Whilst touring Port Lockroy in Antarctica last Christmas Day, one of the exhibits describing the scientific research undertaken there had this interesting footnote:
This is pretty mind-blowing, if you think about it: an isolated Antarctic outpost at around 65 degrees South, being threatened by the effects of an earthquake at around 53 degrees North1. This is a powerful reminder of the long reach of a large subduction zone earthquake: the shaking is locally very destructive, but if it generates a tsunami then that destruction can be spread across a significant fraction of the planet.
Ten years ago today, we got a much more devastating reminder of this fact. A tsunami generated by a magnitude 9.2 earthquake off the coast of Sumatra radiated throughout the Indian Ocean basin. Waves up to 10 metres high engulfed heavily populated coastal regions from Indonesia and Thailand to Somalia, killing around 230,000 people. As the many sets of then-and-now photos being published this week show, the destruction was almost total. The scale of the disaster was magnified by the lack of any warning system for those in the path of the tsunami, who were taken by surprise and overcome even with several hours’ delay between the earthquake and the tsunami’s arrival.
Sumatra was a tragic reminder of the power locked up in the world’s subduction zones. The last truly huge >M9 quakes to shake the earth before Sumatra had occurred in the early 1960s; a time when plate tectonics as we know it was still being pieced together. Indeed, George Plafker’s observations of patterns of uplift and subsidence in the wake of the 1964 M9.2 Prince William Sound earthquake was central to our recognition of the widespread existence of dangerous, shallowly dipping subduction zone thrusts around the edges of the world’s ocean basins. However, following that recognition subduction earthquakes in the plate tectonic era stayed their hands a little, with the largest magnitude earthquakes in the 1970s, 80s and 90s edging just above M8. Then, ten years ago today, a 40-year tectonic silence was broken.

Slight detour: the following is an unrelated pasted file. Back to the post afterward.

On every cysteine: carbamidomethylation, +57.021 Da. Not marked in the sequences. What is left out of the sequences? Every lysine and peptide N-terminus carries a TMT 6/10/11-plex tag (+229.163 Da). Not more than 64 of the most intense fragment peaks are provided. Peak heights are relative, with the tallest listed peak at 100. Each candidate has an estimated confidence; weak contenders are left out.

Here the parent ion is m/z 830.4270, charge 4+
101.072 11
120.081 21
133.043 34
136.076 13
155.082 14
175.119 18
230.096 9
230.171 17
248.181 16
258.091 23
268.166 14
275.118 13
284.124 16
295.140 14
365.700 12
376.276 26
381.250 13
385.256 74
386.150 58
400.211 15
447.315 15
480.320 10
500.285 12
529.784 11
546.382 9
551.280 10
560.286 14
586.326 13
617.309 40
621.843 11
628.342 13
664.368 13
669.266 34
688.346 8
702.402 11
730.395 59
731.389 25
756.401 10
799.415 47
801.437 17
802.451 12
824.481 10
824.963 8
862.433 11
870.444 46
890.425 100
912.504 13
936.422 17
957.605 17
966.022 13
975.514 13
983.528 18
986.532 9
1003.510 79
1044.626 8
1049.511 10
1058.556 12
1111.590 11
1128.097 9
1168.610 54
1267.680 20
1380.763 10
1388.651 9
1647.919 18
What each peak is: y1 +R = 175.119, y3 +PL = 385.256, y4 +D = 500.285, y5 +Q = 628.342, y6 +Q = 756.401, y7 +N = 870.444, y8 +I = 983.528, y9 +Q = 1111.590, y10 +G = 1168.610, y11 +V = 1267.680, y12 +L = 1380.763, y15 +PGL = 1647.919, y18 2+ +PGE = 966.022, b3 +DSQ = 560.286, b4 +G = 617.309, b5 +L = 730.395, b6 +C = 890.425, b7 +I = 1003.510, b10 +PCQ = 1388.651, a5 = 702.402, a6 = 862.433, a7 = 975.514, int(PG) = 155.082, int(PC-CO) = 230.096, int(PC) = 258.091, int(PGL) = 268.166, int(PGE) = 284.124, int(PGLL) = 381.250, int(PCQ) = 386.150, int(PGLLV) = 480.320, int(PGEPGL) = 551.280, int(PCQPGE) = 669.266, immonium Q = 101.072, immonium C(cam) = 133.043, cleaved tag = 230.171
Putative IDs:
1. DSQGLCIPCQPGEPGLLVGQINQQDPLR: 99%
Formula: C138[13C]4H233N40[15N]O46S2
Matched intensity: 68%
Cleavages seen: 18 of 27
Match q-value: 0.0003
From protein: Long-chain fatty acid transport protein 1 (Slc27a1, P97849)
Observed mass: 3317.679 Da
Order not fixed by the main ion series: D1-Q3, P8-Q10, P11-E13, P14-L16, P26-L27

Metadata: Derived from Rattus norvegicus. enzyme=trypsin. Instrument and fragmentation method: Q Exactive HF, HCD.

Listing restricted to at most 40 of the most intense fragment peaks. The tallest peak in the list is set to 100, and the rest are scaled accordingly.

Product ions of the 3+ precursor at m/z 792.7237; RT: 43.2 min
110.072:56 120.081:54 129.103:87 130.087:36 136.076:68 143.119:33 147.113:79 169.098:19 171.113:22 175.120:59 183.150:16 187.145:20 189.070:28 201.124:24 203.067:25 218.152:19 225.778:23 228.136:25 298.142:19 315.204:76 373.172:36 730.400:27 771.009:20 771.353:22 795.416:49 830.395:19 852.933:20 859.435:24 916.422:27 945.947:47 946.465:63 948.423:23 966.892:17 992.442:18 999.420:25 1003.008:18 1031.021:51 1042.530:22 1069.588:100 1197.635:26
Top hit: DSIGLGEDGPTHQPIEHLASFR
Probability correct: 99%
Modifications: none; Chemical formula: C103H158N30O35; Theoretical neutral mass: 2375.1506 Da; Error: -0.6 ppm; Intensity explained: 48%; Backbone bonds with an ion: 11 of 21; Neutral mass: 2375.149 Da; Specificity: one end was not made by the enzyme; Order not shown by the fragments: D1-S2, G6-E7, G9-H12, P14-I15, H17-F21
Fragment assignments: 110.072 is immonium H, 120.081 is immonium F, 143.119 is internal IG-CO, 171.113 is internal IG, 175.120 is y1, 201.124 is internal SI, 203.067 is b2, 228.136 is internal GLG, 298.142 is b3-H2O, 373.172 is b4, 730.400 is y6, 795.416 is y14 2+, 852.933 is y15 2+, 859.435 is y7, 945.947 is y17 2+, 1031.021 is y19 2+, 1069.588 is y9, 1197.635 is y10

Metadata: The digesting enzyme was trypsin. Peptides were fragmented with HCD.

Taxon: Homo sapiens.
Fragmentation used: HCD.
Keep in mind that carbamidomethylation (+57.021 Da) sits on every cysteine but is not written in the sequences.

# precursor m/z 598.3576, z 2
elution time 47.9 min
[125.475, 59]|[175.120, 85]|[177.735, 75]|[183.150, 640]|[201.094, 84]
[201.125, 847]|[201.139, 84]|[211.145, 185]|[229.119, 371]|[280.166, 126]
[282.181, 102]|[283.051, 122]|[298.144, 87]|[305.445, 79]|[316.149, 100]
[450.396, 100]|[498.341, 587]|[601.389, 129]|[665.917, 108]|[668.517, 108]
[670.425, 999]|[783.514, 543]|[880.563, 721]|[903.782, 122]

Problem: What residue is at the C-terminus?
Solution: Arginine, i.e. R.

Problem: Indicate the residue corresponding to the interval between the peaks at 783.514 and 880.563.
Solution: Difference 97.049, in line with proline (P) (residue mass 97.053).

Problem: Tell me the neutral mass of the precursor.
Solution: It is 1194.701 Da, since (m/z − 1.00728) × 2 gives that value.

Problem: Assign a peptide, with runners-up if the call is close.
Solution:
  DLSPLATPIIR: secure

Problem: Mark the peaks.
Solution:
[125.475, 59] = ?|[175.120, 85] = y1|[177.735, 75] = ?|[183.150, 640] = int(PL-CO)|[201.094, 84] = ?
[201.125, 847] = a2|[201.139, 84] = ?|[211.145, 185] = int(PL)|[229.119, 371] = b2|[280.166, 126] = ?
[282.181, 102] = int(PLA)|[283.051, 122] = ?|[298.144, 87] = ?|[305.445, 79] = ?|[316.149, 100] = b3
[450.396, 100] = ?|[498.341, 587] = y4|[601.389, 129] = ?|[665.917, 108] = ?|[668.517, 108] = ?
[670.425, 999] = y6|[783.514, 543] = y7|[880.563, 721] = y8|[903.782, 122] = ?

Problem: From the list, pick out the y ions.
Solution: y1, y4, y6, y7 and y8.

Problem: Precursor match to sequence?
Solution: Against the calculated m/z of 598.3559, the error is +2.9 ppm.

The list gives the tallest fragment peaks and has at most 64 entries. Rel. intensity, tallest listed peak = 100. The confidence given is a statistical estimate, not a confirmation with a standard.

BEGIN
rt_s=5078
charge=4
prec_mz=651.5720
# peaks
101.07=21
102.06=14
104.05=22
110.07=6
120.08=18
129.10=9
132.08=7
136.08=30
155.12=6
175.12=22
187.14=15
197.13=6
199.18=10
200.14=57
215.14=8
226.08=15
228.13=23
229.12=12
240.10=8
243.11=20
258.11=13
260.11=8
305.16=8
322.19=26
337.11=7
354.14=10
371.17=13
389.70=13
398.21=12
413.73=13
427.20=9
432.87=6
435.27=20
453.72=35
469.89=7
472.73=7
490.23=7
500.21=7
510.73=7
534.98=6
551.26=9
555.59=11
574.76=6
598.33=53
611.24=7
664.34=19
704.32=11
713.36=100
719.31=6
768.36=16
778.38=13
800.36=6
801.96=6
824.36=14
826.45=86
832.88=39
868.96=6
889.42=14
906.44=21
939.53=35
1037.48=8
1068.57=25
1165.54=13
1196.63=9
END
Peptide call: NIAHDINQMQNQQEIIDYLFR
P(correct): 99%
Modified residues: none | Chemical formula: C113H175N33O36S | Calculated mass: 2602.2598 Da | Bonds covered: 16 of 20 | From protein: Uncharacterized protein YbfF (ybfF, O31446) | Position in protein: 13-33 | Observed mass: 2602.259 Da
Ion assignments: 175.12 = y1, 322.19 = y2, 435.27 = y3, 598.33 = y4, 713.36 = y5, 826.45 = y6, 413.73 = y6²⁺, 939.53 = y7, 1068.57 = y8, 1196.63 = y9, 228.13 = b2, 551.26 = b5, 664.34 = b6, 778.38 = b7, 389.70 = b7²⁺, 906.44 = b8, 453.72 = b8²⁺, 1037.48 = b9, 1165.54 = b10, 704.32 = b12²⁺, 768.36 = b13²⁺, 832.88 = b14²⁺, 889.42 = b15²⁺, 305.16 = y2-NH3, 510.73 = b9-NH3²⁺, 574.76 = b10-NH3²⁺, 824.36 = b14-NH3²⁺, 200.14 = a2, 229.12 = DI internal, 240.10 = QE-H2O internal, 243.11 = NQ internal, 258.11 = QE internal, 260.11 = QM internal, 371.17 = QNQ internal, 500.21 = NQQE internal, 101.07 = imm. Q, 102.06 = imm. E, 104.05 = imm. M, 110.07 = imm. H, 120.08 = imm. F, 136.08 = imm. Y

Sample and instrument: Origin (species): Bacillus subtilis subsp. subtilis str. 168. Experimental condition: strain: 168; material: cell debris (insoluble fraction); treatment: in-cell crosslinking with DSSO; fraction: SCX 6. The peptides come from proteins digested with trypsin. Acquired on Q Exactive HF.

In the last decade a spate of >M8.5 earthquakes have shaken the Earth, caused a huge amount of death and devastation, and exposed the limits to our understanding of how earthquakes work. As I heard at GSA in October, megaquakes and large tsunami keep surprising us by happening where we don’t expect them to.
But our improving, if still limited, understanding of what happens in big subduction zone earthquakes does nothing if we can’t apply it: quickly determining which earthquakes are likely to generate tsunami and when and where they will strike, and then getting a warning to vulnerable coastal communities in time for them to evacuate. It is clear that the last 10 years have seen improvements in both tsunami forecasting and warning systems, although some issues remain in the Indian Ocean for getting timely warnings ‘the last mile’.
And I still wonder: can you ever be truly prepared for events of this magnitude? This summer, I spent a few days at a beach house on the Oregon coast. It was a beautiful place, but I found it difficult to feel totally comfortable there, given my knowledge of what lay off the coast, and what it was capable of.
Residents of this area have not by any means been left ignorant of the danger. The effects of a tsunami-generating earthquake on the Cascadia subduction thrust have been modelled. Safe areas have been mapped out, and evacuation routes signposted. I could see evidence of this up and down the coast, and even on the fridge of our beach house.
But all I could see was how flat everything was, how far thousands of people would have to go to be truly safe, in not very much time. As we drove through all of the towns that hug the beachfront, all I could think about was how, when Cascadia decides it is time to move like it last did in 1700, all of this would get swept away.
Ten years after Sumatra, we’re still working to understand what happens when really big faults let rip. And despite the signs and the evacuation plans, I’m not sure we’ve truly grasped what it means to have a subduction thrust as your closest tectonic neighbour, either.